The ‘happy’ conclusion to this story is perhaps its least satisfying aspect. And yet it is full of suggestive ideas. Not to mention a twist, of sorts, that I will return to, below.
The central theme of this story—what’s real and what’s a fake—never ceases to fascinate me. The SF of the 1950s were awash with such stories. Philip K. Dick is certainly remembered as the most singularly obsessed author of such, but he was by no means the only one, though the Dickian take on the limits of the real was profoundly influential on other writers—like Silverberg.
In part this concern reflects certain changes that were underway in the wake of the Second World War. For instance, the US and other so-called ‘advanced’ capitalist countries experienced a vast multiplication of mass-produced fakery—the media landscape of cinema, radio, TV, & etc. Not to mention the rising anxiety around questions of class, sexual, and racial identity in such a rapidly industrialising, ‘decolonising’ and globalising world. Additionally, this was also a deeply paranoid period in US history. Through the course of the anti-communist witch hunts launched by Senator Joseph McCarthy, among others, the idea of the communist being a fake American gained a certain purchase and notoriety in the US imaginary. SF books and films like Heinlein’s The Puppet Masters and Invasion of the Body Snatchers riffed on this theme, variously for and against McCarthy’s delusions.
However, to my mind the contemporaneous cultural work that taps deepest into the anxieties around the nature of identity and of the real and the fake is Alfred Hitchcock’s Vertigo (1958). In this wonderfully bizarre film Scottie, played by James Stewart, is obsessed by the enigmatic Madelaine, played by Kim Novak. Madelaine is, by turns, real, fake, and really faked (in the latter sense that Scottie attempts to re-craft Judy into the role of Madelaine that she has, initially unbeknownst to him, already played). No other work from that time, except maybe Philip K. Dick’s superlative short story, ‘Second Variety’ or Frederick Pohl’s ‘The Tunnel Under the World’, conjures the literal vertigo one experiences on the precipice of the real and its avatars.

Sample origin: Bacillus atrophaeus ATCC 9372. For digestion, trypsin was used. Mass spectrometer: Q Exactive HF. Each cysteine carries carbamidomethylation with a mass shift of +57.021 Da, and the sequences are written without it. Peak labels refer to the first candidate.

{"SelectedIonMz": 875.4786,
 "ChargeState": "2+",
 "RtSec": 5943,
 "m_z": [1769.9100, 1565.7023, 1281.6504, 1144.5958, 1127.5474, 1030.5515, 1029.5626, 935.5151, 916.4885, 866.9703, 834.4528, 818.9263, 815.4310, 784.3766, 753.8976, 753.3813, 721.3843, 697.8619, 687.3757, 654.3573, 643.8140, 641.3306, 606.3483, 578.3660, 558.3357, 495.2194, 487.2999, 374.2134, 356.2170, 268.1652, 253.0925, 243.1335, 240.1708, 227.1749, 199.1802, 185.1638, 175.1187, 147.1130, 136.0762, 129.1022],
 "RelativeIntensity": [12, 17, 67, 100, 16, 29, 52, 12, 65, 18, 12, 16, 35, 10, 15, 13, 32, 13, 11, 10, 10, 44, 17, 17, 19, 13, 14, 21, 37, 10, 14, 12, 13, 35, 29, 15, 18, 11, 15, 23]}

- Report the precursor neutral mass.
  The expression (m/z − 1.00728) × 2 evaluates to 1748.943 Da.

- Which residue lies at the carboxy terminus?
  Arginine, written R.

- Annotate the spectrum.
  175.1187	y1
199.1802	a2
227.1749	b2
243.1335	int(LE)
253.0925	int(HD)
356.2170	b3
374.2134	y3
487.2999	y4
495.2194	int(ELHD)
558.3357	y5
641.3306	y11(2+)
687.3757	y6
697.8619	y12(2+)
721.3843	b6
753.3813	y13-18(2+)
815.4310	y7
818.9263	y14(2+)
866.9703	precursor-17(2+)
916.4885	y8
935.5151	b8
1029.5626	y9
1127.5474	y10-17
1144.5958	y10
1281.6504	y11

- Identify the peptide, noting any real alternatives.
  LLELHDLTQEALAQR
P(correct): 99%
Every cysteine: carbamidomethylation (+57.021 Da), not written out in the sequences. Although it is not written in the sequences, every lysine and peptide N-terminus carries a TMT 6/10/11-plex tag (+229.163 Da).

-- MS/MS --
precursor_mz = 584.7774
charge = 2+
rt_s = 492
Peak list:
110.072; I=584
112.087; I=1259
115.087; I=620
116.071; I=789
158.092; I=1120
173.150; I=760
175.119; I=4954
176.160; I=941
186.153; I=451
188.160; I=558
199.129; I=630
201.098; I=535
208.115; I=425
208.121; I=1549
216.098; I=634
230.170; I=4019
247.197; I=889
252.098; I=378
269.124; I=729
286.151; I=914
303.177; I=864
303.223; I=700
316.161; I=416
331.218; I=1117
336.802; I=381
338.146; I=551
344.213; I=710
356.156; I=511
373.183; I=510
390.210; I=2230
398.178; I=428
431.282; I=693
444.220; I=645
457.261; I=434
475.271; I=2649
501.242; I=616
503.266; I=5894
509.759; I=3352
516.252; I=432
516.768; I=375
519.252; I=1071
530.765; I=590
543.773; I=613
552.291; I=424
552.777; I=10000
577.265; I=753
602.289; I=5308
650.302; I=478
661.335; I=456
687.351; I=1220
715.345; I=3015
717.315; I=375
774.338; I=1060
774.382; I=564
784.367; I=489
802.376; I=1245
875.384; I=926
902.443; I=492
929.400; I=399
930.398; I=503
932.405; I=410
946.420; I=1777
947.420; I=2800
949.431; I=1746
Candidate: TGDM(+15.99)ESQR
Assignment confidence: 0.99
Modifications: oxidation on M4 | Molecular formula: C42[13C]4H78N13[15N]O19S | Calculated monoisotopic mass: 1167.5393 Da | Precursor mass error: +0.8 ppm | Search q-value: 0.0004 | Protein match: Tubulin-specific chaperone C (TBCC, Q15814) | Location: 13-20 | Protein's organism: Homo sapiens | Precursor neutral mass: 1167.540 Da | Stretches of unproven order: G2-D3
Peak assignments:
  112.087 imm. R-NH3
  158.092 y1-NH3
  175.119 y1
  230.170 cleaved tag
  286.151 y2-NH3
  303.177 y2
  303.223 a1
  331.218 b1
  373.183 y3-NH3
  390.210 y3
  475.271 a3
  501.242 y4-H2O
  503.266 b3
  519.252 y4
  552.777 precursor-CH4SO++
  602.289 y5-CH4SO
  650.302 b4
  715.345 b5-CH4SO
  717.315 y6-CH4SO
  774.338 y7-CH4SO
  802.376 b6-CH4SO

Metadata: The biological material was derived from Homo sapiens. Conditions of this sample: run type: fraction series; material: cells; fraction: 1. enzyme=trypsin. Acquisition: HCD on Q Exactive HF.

In Vertigo, Hitchcock reveals both the confusion of dream and reality in everyday life, and so simultaneously its creative majesty and poverty. Scottie’s dream of Madelaine is by turns cosmic, expressed in the recurring motif of the spiral, and mundane insofar as Madelaine/Judy as much as Scottie himself are revealed as bit players confronting their insignificance—whether one considers this in existential terms or the more pedestrian fact that they are so many cogs in the machinery of the capitalist city. Scottie’s fantasy of Madelaine is not only a fruitless attempt to escape his reality, but a monstrous plan to refashion another human being, Judy, that culminates in the latter’s death—the ultimate result of Scottie’s confusion of dream and reality.